Bentley Continental GT
Prototype promises new dance moves from Crewe
WHEN the original Bentley Continental GT was conceived, sportiness and agility were not yet among the marque’s top brand values. However, stepping into the new car is like entering a different world. With its DNA now developed in conjunction with Porsche, the new Conti (codenamed BY634) drives like no other Bentley – that’s a promise.
The underpinnings are borrowed from the Panamera, but there’s also a new transmission, suspension layout, all-wheel-drive system and electronic architecture. Oh, and it wouldn’t be a next generation without a boost to power and torque, Bentley extracting a further 31kW/180Nm from its W12.
The new generation 6.0-litre twinturbo engine now musters 465kW and 900Nm resulting in a 0-100km/h time of 3.9sec – 0.4sec slower than the bonkers Supersports – and the top speed is in the vicinity of 340km/h. At the same time the on-paper efficiency has improved to 10.4L/100km, which in reality is nowhere near plausible. While the old model might struggle to bridge the gap between luxury cruiser and GT, the 2018 Conti is a proper GT with a sporty twist.
The chassis is a bespoke variation of the modular MSB architecture which is going to underpin all future upmarket Porches, Audis and Bentleys. Weight has been cut by 130kg, despite the addition of uprated three-chamber air suspension, and has been more evenly distributed for improved ride quality and handling prowess. Like the Panamera, its sibling employs double wishbones up front and a multi-link rear axle. No, this layout is not rocket science, but in combination with the much stiffer aluminium-intensive body, MSB has got what it takes to generate a real driver’s car – in a Bentley.
From the start it is clear to see that our pre-production prototype is a proper precision tool. Input equals output as far as direction changes, deceleration manoeuvres and torque feed are concerned. The electronically-operated anti-roll bars ensure a stable posture, the suppler air suspension fuses comfort and solidity while the electronic aids work much closer to the brink. The rotary drivemode selector offers three different calibrations of power-steering assistance, throttle response, shift strategy and ride quality: Comfort, Sport and Bentley’s own preferred setting are there to choose from.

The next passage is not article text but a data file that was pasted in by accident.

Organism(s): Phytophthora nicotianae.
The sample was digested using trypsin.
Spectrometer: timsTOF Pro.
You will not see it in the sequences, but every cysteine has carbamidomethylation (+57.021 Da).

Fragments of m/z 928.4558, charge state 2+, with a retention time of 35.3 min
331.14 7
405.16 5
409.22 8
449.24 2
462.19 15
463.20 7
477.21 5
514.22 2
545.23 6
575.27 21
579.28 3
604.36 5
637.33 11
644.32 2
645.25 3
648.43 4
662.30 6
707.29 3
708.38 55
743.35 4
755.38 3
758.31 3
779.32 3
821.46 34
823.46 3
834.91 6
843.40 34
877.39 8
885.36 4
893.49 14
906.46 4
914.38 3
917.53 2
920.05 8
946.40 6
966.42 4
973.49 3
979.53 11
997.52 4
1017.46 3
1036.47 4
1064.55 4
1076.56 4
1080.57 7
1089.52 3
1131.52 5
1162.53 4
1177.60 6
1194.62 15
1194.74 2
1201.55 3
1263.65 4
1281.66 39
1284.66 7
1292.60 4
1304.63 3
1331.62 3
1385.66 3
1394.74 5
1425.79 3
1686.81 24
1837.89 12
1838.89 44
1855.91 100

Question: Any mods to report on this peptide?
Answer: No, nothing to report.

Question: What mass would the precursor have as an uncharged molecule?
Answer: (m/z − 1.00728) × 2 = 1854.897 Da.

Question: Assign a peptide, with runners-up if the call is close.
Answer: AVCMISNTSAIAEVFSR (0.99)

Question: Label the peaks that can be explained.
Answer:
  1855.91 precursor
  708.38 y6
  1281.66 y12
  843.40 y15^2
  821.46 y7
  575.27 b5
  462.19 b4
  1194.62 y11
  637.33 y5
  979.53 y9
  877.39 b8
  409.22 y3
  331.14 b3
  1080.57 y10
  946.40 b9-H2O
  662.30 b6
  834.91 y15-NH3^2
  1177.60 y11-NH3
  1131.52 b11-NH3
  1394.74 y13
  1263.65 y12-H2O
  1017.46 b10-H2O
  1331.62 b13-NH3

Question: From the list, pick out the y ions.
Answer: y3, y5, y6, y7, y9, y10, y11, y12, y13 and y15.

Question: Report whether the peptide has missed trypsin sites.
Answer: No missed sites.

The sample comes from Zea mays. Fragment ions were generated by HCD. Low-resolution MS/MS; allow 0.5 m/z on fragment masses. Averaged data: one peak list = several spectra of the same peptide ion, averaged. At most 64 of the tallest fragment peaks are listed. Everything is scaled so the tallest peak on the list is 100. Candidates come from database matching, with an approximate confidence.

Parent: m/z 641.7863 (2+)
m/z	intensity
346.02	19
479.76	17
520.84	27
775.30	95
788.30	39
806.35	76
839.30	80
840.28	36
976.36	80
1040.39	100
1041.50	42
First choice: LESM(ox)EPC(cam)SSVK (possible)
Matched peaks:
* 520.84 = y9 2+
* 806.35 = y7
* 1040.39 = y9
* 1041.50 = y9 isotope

In its raciest guise, a yellow warning light within the Conti’s cluster signifies that traction control is disabled, the automatic upshift function no longer applies and the fully variable torque split puts the rear wheels on fire from the get-go. Press on hard and the eight-speed dual-clutch transmission will dial in gears with whiplash vigour and velocity. The first three ratios are now more closely placed, meaning riding the torque curve in higher gears is necessary for effortless, elegant cruising when the mood calms.
On track there’s traces of power oversteer as the big Bentley indulges in smokey second-gear slides and encourages the AWD system to pull 2.2 tonnes out of bends at an incredible rate. The previously passive steering is now right on the case, changing direction with tempo and transparency – although Panamerastyle rear-wheel steering will be offered at a later stage. Even through tricky corners, the 21-inch Michelins hang on like hungry bloodsuckers.
On the open road the GT lives up to its nomenclature by being a superior long-distance express, always alert and very fast, but never pushy. In essence, this luxury liner is all about refinement and compliance, however it can shed its mink coach when the performance itch needs to be scratched with an abundance of torque. The steel brakes may not be the last word in wisdom when it comes to lap times, but they work fine in traffic where modulation, effort and effect strike a delicate balance.
The winged cockpit looks fresh, the infotainment is now finally up to modern standards, the ergonomics are on point and the seats are comfortable and supportive. Ultimately, the cabin remains as plush as you’d expect – this is still a Bentley.
After 14 years, Bentley has at long last reinvented its mainstay model, the Continental GT. The footballers’ favourite has always been a goodlooking and beautifully executed motor car. However, now thanks to the cooperation of Porsche, the driving pleasure is also state of the art.
Monster W12 will be joined by 404kW 4.0-litre twin-turbo V8 and plug-in hybrid further down the track